Australia

Overall determination on the legal framework: In Place But Needs Improvement

Australia’s legal framework implementing the AEOI Standard is in place but needs improvement in order to be fully consistent with the requirements of the AEOI Terms of Reference. While Australia’s international legal framework to exchange the information with all of Australia’s Interested Appropriate Partners (CR2) is consistent with the requirements, its domestic legislative framework requiring Reporting Financial Institutions to conduct the due diligence and reporting procedures (CR1) has deficiencies significant to the proper functioning of elements of the AEOI Standard. More specifically, Australia’s legal framework includes a category of jurisdiction-specific Non-Reporting Financial Institution and a jurisdiction-specific Excluded Account that are not in accordance with the AEOI Standard. Moreover, Australia’s rules to prevent Financial Institutions, persons or intermediaries from adopting practices intended to circumvent the reporting and due diligence procedures are insufficient in scope.

The methodology used for the peer reviews and that therefore underpins this report is outlined in Chapter 2.

Australia commenced exchanges under the AEOI Standard in 2018.

In order to provide for Reporting Financial Institutions to collect and report the information to be exchanged, Australia:

  • enacted the Tax Laws Amendment (Implementation of the Common Reporting Standard) Act 2015 (TLA(ICRS) 2015); and

  • issued further guidance, which is not legally binding.

Under this framework Reporting Financial Institutions were required to commence the due diligence procedures in relation to New Accounts from 1 July 2017. With respect to Preexisting Accounts, Reporting Financial Institutions were required to complete the due diligence procedures on High Value Individual Accounts by 31 July 2018 and on Lower Value Individual Accounts and Entity Accounts by 31 July 2019 and 31 July 2018 respectively.

Following the initial Global Forum peer review, Australia amended its legislative framework to address issues identified, effective from November 2018.

With respect to the exchange of information under the AEOI Standard, Australia:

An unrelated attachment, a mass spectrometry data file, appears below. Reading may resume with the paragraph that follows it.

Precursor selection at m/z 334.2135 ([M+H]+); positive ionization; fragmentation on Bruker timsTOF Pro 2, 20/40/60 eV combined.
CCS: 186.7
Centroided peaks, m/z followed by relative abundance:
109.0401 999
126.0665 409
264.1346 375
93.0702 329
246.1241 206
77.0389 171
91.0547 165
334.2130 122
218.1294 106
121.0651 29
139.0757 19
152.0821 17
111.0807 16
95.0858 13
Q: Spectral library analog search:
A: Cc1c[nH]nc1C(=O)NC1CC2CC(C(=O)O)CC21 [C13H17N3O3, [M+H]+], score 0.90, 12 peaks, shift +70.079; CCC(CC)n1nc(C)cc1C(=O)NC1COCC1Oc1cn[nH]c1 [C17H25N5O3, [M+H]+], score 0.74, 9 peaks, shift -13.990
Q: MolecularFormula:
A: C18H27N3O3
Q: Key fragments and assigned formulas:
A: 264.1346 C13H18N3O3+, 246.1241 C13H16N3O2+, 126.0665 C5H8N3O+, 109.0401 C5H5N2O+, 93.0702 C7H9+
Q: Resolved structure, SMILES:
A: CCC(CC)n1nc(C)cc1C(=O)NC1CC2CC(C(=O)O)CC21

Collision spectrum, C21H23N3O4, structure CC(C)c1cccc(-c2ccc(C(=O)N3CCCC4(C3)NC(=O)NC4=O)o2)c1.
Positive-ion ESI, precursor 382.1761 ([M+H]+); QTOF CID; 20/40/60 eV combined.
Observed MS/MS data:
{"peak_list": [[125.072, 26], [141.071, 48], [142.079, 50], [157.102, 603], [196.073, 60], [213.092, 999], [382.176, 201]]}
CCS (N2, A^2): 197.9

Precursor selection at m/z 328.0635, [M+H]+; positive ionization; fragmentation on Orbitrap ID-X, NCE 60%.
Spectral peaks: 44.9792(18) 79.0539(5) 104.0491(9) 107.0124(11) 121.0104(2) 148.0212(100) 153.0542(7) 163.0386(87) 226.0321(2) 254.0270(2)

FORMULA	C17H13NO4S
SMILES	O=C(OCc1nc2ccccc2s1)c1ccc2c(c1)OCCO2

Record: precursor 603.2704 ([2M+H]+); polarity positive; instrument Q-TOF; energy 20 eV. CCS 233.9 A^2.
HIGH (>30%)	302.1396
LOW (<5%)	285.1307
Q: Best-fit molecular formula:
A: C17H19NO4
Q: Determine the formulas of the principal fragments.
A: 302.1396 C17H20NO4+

• is a Party to the Convention on Mutual Administrative Assistance in Tax Matters and activated the associated CRS Multilateral Competent Authority Agreement in time for exchanges in 2018; and

  • put in place a bilateral agreement.1

The detailed findings for Australia are below, organised per Core Requirement (CR) and sub-requirement (SR), as extracted from the AEOI Terms of Reference (www.oecd.org/tax/transparency/documents/aeoi-terms-of-reference.pdf).

Determination: In Place But Needs Improvement

Australia’s domestic legislative framework is in place and contains most of the key aspects of the CRS and its Commentary requiring Reporting Financial Institutions to conduct the due diligence and reporting procedures, but it needs improvement in relation to the scope of Reporting Financial Institutions required to report information (SR 1.1), the scope of Financial Accounts required to be reported (SR 1.2), and the framework to enforce the requirements (SR 1.4). More specifically, Australia’s legislative framework provides for a category of jurisdiction-specific Non-Reporting Financial Institution and a jurisdiction-specific Excluded Account that do not meet all the requirements, and the rules to prevent persons or intermediaries from adopting practices intended to circumvent the reporting and due diligence procedures are insufficient in scope.

SR 1.1 Jurisdictions should define the scope of Reporting Financial Institutions consistently with the CRS.

Australia has defined the scope of Reporting Financial Institutions in its domestic legislative framework in a manner that is largely consistent with the CRS and its Commentary. However, a deficiency has been identified. More specifically, Australia provides for a category of jurisdiction-specific Non-Reporting Financial Institutions that is not in accordance with the requirements, such as not necessarily being related to an employer-employee relationship. The definition of Reporting Financial Institutions, including the provision of Non-Reporting Financial Institutions, is material to the proper functioning of the AEOI Standard.

Recommendations: